MORE than one-quarter of seabird nests on a west coast island contain plastic, according to research which reveals new pollution insights.

The prevalence of contamination varied between species on Lady Isle in the Firth of Clyde, with the non-natural material in 35% of herring gull nests and 80% of those made by shags.

Glasgow University-led research looked at the make-up of almost 1600 nests on the island, which is not inhabited by humans, in May 2018.

The findings have now been published and it’s thought that the rubbish is picked up by the birds after being washed in on marine currents. Ecologists had suggested that some might have been brought back by birds foraging on the mainland.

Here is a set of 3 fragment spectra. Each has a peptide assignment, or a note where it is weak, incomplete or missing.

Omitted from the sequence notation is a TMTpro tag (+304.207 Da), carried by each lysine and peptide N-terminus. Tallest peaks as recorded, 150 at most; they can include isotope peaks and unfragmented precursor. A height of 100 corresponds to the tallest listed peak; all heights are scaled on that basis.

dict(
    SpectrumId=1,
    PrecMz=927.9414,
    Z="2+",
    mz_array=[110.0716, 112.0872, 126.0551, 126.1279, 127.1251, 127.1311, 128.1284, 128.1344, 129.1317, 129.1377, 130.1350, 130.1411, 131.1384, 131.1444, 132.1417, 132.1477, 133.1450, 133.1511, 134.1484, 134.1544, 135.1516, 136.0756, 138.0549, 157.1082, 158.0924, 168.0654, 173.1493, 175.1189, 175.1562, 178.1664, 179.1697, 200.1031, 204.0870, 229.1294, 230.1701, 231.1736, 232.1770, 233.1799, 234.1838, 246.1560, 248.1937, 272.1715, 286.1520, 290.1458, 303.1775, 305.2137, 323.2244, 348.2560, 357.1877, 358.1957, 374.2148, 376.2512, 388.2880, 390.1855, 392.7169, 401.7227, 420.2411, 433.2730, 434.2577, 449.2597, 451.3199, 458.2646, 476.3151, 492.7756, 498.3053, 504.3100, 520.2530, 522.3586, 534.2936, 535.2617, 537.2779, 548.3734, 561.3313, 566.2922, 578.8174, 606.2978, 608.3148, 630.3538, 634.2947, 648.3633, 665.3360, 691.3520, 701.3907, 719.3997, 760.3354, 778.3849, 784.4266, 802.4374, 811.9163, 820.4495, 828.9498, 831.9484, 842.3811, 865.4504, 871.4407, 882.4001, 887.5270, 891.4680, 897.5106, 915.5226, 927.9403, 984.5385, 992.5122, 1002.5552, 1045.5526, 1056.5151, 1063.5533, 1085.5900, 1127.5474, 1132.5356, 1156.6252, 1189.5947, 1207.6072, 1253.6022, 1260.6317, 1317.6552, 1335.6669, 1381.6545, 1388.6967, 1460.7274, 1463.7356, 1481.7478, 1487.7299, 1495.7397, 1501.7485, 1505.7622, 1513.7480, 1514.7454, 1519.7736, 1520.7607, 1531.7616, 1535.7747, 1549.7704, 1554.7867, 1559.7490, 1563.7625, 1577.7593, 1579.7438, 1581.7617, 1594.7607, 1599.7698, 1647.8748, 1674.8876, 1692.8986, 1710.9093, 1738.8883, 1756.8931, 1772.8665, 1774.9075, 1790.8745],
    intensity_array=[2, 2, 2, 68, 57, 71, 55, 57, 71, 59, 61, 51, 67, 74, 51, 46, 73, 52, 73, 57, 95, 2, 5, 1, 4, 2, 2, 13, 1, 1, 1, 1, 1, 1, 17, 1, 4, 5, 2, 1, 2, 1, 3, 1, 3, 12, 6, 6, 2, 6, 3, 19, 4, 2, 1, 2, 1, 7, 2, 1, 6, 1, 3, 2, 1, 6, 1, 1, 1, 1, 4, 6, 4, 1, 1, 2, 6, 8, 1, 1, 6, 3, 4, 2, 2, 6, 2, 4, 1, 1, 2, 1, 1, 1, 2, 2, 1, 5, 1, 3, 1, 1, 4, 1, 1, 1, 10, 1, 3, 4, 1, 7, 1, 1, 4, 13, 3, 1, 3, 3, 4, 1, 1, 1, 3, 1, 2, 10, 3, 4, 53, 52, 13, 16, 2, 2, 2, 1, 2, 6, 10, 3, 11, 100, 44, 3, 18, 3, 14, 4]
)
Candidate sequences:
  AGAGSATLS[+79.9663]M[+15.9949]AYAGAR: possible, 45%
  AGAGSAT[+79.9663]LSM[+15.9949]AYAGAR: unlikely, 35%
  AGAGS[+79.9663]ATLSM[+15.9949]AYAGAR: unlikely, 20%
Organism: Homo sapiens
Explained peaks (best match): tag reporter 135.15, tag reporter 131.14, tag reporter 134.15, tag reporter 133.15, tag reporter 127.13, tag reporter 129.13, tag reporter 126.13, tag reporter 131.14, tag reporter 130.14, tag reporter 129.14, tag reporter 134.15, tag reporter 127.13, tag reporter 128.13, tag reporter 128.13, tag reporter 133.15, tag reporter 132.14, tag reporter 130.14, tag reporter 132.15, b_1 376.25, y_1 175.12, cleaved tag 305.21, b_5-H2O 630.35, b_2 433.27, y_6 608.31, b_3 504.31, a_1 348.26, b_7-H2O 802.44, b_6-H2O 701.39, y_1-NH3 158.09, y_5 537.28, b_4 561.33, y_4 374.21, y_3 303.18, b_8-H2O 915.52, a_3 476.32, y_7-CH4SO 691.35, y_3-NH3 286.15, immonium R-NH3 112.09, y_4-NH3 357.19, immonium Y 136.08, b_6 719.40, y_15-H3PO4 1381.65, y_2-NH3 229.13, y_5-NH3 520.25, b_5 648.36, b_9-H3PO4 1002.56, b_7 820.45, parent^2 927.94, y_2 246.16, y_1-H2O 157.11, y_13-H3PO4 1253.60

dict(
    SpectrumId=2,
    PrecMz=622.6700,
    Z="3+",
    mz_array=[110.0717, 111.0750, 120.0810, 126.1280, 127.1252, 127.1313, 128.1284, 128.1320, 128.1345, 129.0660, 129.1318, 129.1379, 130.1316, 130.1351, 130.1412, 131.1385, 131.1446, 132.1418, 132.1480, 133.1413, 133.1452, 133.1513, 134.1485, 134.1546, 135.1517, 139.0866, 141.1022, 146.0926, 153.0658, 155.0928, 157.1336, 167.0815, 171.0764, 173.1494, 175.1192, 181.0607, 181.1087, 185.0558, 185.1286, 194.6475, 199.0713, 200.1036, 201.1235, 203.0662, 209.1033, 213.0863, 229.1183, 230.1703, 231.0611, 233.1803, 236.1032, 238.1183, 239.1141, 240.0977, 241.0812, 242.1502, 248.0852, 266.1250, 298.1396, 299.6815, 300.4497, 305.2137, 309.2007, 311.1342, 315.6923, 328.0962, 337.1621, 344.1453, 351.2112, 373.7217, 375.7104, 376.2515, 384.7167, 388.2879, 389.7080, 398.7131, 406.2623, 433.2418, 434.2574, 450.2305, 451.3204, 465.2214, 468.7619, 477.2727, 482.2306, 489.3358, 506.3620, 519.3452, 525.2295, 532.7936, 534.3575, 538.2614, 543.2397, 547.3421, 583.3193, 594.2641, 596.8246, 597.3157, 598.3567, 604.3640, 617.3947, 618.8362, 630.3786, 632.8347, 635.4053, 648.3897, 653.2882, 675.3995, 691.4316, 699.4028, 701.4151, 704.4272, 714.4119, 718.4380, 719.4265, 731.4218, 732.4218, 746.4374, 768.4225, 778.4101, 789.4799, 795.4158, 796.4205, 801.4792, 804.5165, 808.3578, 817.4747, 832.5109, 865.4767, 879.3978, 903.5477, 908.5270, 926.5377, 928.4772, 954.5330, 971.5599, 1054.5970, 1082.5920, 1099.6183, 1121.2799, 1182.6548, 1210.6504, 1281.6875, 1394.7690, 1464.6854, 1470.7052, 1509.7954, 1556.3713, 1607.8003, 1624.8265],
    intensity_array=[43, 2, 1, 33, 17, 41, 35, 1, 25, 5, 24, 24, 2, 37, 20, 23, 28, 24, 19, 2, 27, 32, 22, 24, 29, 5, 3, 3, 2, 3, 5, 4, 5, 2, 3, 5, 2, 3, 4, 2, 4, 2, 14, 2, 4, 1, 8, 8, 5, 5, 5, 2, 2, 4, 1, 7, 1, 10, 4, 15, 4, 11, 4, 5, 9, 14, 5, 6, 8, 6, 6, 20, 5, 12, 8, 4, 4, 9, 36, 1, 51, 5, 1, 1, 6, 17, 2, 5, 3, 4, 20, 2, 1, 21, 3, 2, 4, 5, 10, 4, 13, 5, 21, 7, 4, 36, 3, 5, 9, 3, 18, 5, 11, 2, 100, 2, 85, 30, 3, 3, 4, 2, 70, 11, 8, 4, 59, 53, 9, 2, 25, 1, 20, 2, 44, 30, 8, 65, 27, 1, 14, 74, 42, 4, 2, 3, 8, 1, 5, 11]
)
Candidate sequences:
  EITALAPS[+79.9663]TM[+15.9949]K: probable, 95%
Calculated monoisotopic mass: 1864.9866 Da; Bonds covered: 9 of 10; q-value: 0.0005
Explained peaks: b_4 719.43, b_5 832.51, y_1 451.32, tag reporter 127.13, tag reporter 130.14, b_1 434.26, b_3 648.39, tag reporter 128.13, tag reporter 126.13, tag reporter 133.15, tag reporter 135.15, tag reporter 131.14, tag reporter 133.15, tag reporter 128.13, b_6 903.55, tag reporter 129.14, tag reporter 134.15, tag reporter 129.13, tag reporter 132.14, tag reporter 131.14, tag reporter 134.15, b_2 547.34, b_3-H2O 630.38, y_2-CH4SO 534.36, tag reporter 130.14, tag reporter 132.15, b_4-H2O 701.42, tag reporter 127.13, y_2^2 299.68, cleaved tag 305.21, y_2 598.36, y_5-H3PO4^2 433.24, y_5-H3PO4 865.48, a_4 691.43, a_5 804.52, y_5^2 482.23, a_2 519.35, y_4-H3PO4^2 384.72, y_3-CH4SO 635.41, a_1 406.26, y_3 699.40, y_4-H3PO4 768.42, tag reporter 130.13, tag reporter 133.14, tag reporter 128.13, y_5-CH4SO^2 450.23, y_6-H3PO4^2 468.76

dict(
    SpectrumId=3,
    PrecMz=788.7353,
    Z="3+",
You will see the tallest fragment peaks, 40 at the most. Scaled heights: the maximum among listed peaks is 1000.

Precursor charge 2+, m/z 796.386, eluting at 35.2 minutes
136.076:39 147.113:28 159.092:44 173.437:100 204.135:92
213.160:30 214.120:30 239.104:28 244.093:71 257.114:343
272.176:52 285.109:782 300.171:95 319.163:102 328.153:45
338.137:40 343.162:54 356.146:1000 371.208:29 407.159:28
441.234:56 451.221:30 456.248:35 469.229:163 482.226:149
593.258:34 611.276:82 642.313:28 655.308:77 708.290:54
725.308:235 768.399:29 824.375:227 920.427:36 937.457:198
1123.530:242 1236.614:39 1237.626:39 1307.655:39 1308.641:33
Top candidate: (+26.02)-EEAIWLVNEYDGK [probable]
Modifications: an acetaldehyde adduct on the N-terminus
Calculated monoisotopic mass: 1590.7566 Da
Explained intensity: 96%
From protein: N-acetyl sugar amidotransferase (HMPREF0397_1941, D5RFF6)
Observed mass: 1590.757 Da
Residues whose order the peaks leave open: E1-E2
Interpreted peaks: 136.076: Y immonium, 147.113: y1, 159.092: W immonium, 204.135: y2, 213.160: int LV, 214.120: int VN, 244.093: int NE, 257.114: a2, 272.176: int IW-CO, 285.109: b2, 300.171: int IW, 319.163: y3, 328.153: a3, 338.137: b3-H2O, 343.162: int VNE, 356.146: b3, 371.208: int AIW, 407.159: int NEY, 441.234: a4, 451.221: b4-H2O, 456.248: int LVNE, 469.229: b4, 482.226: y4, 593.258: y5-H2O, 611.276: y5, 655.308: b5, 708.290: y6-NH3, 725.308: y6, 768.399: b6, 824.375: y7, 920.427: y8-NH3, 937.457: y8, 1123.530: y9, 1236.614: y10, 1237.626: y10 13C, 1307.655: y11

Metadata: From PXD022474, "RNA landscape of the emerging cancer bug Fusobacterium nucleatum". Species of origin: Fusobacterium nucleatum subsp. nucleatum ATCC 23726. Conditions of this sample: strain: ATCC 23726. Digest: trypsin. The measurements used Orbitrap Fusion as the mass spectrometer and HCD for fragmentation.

Most of the plastic found was consumer waste that had been thrown away in built-up areas.

It is thought that shags had more of the material in their nests because, unlike other species that make new homes each year, they re-use the same sites and this allows the level of plastic to build up over time.

The work comes while seabird populations are in global decline and the debris could potentially affect the quality and properties of the nest, with detrimental effects for the eggs and chicks.